INTERVIEW

Circularity at SUEZ

WASTE: THE START OF SOMETHING NEW

Read article

By separating PMD waste, SUEZ contributes to a circular economy in the Waalhaven district of Rotterdam. Plant Manager Klaas Wierda has a dream: to create an ecosystem around waste in the port.

Plastic, metal and drink cartons. SUEZ treats about 100,000 tonnes of PMD waste a year in the Waalhaven. First, a sieve drum removes the large pieces of dirt. Then a high-tech plant sorts the various types of plastic, which are processed by recyclers into granules as a base material for new products. ‘We shake, suck and blow,’ says Wierda during a tour of the sorting hall. ‘Using light reflection, we can detect which material is which. Proper separation allows recycling companies to turn waste into great new products.’

Proper separation allows recycling companies to turn waste into great new products

WE ARE GRADUALLY HEADING TOWARDS A FUTURE WHERE RATHER THAN BEING THE END OF SOMETHING, WASTE IS THE BEGINNING OF SOMETHING NEW

Closed loop

Instead of incinerating waste, SUEZ closes the loop. For example, a PET bottle can be turned into a completely new PET bottle. Drinks cartons are turned into products such as toilet paper and tissues. Even mixed plastic streams are processed into new products, such as planters and watering cans. Only the waste flow, which like textiles often contains food residue, is sent to the ReEnergy waste power plant in Roosendaal to be incinerated and converted into usable energy. This currently represents about a quarter of the incoming waste. Wierda: ‘You can’t completely avoid this waste flow, but we are doing everything we can to make it as small as possible. For example, every year we launch an appeal on social media not to put Christmas tree netting in plastic recycling bins. This has proven to be a success because each year we are fishing out fewer nets.’

Awareness and education

Since SUEZ built its first sorting plant in the Waalhaven in 2011, volumes have grown strongly. This was the reason why the plant was expanded in 2015. ‘Together, we are separating more waste. Local authorities must meet the ‘VANG’ (Van Afval Naar Grondstof) waste separation targets: From Waste to Raw Materials. This ambitious target is to reduce the amount of residual domestic waste that ends up being incinerated from 250 kg to 100 kg per citizen per year.’ Although the flow of residual waste is shrinking, Wierda still sees a lot of potential for improvement. ‘We have been separating organic waste, glass and paper for years, but we still need to raise awareness when it comes to textiles and PMD waste. Part of this calls for civic education provided by local authorities: what goes in the PMD recycling bin and what is residual waste? In order to keep local authorities on their toes, we occasionally send a shipment back because it contains too many things we don’t want. In areas where residents separate their own plastic waste, other waste streams are also sorted better. In the Netherlands, every local authority has its own recycling policy. These need to be aligned with each other. Obviously there are going to be differences from district to district; after all, you can’t expect people living on the fifth floor of a building without a lift to separate everything.’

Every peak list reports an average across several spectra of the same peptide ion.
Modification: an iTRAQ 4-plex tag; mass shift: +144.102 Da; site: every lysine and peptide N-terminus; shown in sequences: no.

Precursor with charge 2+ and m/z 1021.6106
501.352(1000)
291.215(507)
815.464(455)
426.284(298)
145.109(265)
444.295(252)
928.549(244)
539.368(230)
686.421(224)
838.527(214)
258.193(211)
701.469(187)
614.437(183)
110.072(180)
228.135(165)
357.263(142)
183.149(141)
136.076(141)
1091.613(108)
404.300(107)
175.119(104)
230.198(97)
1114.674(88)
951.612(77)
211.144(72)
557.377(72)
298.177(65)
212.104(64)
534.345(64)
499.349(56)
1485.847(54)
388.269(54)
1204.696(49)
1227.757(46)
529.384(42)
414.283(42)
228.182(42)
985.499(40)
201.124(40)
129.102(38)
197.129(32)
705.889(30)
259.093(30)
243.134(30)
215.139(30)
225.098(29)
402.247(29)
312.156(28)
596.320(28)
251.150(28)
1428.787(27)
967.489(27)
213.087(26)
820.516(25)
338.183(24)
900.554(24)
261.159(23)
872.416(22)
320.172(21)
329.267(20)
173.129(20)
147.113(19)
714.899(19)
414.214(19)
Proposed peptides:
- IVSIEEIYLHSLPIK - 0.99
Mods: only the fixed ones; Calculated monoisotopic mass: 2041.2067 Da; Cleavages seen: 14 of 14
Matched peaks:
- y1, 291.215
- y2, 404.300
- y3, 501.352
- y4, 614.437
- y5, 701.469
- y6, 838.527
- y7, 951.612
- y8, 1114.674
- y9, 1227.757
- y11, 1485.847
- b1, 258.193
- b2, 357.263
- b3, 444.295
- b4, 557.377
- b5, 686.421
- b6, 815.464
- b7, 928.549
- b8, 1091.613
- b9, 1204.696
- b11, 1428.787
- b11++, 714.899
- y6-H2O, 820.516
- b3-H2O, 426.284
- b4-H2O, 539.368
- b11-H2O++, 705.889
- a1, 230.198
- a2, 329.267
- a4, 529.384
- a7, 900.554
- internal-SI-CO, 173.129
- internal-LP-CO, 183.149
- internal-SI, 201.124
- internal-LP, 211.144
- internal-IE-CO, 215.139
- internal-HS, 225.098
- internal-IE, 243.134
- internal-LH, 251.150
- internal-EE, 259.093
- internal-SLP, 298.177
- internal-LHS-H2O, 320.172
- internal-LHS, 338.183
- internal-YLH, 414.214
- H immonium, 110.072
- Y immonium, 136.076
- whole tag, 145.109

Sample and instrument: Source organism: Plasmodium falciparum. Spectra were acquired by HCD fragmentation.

My dream is to create an ecosystem around waste in the port

Sustainable packaging